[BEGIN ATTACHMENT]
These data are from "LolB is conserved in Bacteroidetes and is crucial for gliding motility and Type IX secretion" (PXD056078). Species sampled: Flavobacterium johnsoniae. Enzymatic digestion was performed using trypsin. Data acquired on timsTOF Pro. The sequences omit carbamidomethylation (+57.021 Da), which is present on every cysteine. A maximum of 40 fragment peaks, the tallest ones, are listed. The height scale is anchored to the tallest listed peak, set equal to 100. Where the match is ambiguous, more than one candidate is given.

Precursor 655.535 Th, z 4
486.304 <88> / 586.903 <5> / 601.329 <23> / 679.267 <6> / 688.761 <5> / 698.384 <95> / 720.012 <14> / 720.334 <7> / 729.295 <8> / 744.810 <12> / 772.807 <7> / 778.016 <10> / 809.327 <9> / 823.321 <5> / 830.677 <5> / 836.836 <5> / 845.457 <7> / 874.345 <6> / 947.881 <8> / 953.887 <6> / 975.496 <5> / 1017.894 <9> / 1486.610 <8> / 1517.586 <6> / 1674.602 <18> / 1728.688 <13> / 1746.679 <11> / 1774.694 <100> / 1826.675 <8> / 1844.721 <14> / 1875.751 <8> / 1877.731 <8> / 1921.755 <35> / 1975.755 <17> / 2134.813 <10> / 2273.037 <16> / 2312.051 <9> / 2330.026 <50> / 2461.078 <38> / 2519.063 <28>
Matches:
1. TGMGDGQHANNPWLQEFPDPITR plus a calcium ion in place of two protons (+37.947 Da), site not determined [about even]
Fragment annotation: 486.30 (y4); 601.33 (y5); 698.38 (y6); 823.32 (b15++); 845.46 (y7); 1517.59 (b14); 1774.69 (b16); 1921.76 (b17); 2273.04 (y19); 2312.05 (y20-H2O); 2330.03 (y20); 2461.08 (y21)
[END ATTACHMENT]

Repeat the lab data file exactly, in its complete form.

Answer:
These data are from "LolB is conserved in Bacteroidetes and is crucial for gliding motility and Type IX secretion" (PXD056078). Species sampled: Flavobacterium johnsoniae. Enzymatic digestion was performed using trypsin. Data acquired on timsTOF Pro. The sequences omit carbamidomethylation (+57.021 Da), which is present on every cysteine. A maximum of 40 fragment peaks, the tallest ones, are listed. The height scale is anchored to the tallest listed peak, set equal to 100. Where the match is ambiguous, more than one candidate is given.

Precursor 655.535 Th, z 4
486.304 <88> / 586.903 <5> / 601.329 <23> / 679.267 <6> / 688.761 <5> / 698.384 <95> / 720.012 <14> / 720.334 <7> / 729.295 <8> / 744.810 <12> / 772.807 <7> / 778.016 <10> / 809.327 <9> / 823.321 <5> / 830.677 <5> / 836.836 <5> / 845.457 <7> / 874.345 <6> / 947.881 <8> / 953.887 <6> / 975.496 <5> / 1017.894 <9> / 1486.610 <8> / 1517.586 <6> / 1674.602 <18> / 1728.688 <13> / 1746.679 <11> / 1774.694 <100> / 1826.675 <8> / 1844.721 <14> / 1875.751 <8> / 1877.731 <8> / 1921.755 <35> / 1975.755 <17> / 2134.813 <10> / 2273.037 <16> / 2312.051 <9> / 2330.026 <50> / 2461.078 <38> / 2519.063 <28>
Matches:
1. TGMGDGQHANNPWLQEFPDPITR plus a calcium ion in place of two protons (+37.947 Da), site not determined [about even]
Fragment annotation: 486.30 (y4); 601.33 (y5); 698.38 (y6); 823.32 (b15++); 845.46 (y7); 1517.59 (b14); 1774.69 (b16); 1921.76 (b17); 2273.04 (y19); 2312.05 (y20-H2O); 2330.03 (y20); 2461.08 (y21)